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The day I stood on the clipped grass of Olds College –
after palming Norquay, Chinook, and Neepawa,
until my fingers had unlocked their doors,
and I could smell the loam and feel the wind,
and see three months of rain and heat,
in an amber seed of Hard Red Spring wheat
– I saw kaleidoscopic rings around the sun.
And at the sun-dog-ends of those high-noon rims,
were more rings intersecting, and at each intersection,
like Ezekiel’s wheels in wheels and ever-moving eyes,
were more rings, until the sky was bejewelled,
like the pierced lobes of a thousand harlots.
And I had just read The Late Great Planet Earth,
and my girlfriend told me she was pregnant,
and I bought a Living Bible and raced back to my room,
to wait for the rapture and tribulation and millennial reign,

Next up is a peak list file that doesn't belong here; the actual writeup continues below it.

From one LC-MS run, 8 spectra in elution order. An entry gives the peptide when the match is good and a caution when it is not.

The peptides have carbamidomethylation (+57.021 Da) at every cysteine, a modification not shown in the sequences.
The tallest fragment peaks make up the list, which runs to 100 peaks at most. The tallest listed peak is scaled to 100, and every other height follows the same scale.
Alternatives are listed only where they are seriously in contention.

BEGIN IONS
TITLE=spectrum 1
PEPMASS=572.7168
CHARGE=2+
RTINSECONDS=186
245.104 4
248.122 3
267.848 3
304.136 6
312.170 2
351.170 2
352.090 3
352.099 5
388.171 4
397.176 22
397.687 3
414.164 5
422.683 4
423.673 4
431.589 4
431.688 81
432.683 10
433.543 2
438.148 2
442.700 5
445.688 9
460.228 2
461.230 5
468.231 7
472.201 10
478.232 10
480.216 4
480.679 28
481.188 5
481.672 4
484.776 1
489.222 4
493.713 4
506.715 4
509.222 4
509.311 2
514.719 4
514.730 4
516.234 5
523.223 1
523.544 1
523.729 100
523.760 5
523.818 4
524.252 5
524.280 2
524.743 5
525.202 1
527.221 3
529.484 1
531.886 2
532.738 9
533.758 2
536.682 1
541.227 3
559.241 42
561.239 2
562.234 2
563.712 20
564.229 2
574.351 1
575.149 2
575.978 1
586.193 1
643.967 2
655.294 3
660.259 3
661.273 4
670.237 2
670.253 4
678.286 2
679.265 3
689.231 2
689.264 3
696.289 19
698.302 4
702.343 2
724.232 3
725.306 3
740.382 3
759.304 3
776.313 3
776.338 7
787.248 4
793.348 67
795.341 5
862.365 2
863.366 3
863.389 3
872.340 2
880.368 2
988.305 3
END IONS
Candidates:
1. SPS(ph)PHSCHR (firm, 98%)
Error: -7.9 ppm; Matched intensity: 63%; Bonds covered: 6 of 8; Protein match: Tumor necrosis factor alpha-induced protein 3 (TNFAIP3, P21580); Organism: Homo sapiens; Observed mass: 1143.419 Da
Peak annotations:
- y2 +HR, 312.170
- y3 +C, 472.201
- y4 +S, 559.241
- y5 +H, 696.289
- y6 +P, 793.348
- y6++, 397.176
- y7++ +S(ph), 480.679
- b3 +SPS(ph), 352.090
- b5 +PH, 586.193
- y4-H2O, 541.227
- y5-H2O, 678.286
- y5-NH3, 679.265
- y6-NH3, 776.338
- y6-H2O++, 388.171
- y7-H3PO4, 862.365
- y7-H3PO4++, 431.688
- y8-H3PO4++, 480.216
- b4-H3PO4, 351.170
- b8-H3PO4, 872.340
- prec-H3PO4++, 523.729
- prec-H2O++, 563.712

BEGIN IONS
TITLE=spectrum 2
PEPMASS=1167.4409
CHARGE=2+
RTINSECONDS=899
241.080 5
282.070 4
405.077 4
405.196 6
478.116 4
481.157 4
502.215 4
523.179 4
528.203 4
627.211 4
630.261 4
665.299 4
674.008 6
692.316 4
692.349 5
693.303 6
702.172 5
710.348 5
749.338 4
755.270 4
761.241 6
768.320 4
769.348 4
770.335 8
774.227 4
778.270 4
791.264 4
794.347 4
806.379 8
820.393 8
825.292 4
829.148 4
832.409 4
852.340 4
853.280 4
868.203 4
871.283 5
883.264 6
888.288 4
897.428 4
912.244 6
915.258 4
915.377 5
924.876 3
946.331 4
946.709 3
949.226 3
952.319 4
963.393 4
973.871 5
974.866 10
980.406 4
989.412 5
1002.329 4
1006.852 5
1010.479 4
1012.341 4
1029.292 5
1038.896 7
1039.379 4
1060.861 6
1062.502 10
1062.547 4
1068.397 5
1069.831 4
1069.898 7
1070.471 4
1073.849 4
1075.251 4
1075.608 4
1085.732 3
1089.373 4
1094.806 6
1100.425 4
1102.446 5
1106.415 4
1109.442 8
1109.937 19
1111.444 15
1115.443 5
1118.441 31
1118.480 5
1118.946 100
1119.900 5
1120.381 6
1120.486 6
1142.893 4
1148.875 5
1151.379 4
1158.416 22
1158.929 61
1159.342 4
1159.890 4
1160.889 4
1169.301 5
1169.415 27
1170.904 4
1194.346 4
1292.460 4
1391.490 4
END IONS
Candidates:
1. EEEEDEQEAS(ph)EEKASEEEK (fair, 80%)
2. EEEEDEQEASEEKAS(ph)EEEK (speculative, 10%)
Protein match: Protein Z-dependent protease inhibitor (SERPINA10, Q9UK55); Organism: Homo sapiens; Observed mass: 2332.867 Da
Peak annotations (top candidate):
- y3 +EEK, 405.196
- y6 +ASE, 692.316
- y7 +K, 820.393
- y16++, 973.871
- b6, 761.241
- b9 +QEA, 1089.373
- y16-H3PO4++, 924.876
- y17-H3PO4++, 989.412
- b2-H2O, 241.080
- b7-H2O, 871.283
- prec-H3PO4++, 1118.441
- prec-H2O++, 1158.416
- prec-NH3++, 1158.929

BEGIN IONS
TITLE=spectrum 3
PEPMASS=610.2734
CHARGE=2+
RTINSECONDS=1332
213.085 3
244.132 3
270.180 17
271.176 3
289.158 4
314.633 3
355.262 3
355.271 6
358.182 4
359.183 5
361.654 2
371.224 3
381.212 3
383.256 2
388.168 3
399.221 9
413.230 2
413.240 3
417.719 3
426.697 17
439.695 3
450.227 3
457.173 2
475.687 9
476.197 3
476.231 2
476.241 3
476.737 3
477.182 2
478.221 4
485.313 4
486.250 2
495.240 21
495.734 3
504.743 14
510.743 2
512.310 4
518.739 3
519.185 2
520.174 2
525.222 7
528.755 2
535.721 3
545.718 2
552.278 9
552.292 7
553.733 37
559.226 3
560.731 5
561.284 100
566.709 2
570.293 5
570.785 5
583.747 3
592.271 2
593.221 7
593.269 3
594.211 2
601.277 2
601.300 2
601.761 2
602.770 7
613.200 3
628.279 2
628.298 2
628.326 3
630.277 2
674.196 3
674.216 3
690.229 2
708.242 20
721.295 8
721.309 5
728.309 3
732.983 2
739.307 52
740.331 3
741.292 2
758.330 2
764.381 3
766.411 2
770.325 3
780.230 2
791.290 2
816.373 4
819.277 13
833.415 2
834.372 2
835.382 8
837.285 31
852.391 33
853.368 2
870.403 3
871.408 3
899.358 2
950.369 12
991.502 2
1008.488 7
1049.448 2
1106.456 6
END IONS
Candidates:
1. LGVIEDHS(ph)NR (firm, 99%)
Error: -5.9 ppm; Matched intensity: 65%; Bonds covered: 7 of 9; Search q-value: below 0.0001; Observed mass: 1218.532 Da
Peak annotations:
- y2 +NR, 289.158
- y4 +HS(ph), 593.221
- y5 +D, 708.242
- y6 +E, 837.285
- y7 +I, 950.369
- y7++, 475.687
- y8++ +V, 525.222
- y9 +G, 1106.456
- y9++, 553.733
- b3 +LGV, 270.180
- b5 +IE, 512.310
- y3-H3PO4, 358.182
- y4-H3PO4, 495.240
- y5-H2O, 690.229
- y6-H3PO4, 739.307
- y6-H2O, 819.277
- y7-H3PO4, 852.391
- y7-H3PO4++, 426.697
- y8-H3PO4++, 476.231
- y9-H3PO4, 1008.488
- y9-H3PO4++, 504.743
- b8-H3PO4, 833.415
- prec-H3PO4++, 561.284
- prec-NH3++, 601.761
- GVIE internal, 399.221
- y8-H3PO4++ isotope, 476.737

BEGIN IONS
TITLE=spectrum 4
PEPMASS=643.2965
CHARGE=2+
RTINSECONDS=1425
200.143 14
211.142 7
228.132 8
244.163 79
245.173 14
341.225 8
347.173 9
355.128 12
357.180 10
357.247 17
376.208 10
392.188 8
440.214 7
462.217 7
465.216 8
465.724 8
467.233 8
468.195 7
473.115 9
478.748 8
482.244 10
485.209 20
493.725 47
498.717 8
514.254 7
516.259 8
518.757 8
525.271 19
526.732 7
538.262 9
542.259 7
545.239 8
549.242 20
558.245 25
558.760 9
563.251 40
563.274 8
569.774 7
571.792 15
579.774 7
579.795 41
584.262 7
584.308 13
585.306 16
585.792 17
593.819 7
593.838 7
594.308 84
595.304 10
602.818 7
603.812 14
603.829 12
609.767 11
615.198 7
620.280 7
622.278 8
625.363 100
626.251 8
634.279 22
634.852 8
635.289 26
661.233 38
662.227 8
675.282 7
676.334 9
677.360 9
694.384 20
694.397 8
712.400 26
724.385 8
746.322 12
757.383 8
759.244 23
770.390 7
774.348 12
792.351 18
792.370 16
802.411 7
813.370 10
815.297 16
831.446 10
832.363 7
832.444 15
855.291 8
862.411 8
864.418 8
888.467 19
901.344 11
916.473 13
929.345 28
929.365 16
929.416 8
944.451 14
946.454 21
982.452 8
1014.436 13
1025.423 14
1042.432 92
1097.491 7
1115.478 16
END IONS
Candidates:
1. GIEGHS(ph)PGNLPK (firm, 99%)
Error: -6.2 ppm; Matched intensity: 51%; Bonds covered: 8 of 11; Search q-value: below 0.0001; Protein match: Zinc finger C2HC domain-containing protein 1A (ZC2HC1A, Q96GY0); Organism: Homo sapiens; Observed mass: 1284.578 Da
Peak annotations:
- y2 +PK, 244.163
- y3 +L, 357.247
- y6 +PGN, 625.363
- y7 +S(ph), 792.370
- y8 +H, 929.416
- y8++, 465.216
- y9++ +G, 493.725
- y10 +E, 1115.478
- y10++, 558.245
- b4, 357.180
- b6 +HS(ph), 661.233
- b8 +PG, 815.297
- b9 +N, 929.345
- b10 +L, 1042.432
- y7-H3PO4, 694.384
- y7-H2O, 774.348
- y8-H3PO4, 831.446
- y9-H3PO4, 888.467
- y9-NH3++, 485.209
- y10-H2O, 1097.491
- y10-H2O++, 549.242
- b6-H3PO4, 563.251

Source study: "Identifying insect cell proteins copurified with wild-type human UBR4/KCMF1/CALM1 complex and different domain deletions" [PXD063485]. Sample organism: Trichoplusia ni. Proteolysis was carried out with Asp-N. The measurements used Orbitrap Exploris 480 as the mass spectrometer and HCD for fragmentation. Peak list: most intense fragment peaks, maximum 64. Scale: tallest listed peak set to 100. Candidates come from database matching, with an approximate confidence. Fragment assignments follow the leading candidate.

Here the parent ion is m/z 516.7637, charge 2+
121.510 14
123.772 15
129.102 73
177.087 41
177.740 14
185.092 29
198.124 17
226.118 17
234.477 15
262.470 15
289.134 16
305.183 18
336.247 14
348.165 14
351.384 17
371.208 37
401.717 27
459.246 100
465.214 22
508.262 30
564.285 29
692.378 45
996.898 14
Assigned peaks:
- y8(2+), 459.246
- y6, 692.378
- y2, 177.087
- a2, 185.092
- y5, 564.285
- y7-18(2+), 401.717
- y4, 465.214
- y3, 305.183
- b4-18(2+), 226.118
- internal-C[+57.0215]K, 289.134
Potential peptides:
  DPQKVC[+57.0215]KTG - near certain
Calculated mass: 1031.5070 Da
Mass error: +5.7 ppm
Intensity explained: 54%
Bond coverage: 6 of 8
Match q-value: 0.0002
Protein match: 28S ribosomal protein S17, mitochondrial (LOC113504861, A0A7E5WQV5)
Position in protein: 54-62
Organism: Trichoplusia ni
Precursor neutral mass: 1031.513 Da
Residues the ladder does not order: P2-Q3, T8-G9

that wouldn’t come by naming, only by fasting;
that would keep safe the obsequious,
but confound the concupiscent,
and condemn all the students,
of Human Development.
And I waited.
And the morning came and my girlfriend arrived on the bus,
and we moved into the basement of a pagan.
And I again bought cigarettes and blew circles of smoke
in the backyard, behind a hedge, hidden from the horizon,
to try and keep her safe from my own piebald imaginings.
But I was chained by eschatology,
and feared being only almost-ready;
and it was a long zionic hangover before I could see to stand.
A long time sifting chaff and spotting blight and blotch,
so to see kernels as kernels and crops without circles.
Until releasing my recommitted virginity,
I could grow a sprout at the germ end of self-mercy,
and see again an epiphany in a grain of wheat,
without needing to be stunned above the eye by a harvest moon,
hurled by Mary Grace, across some doctor’s waiting room.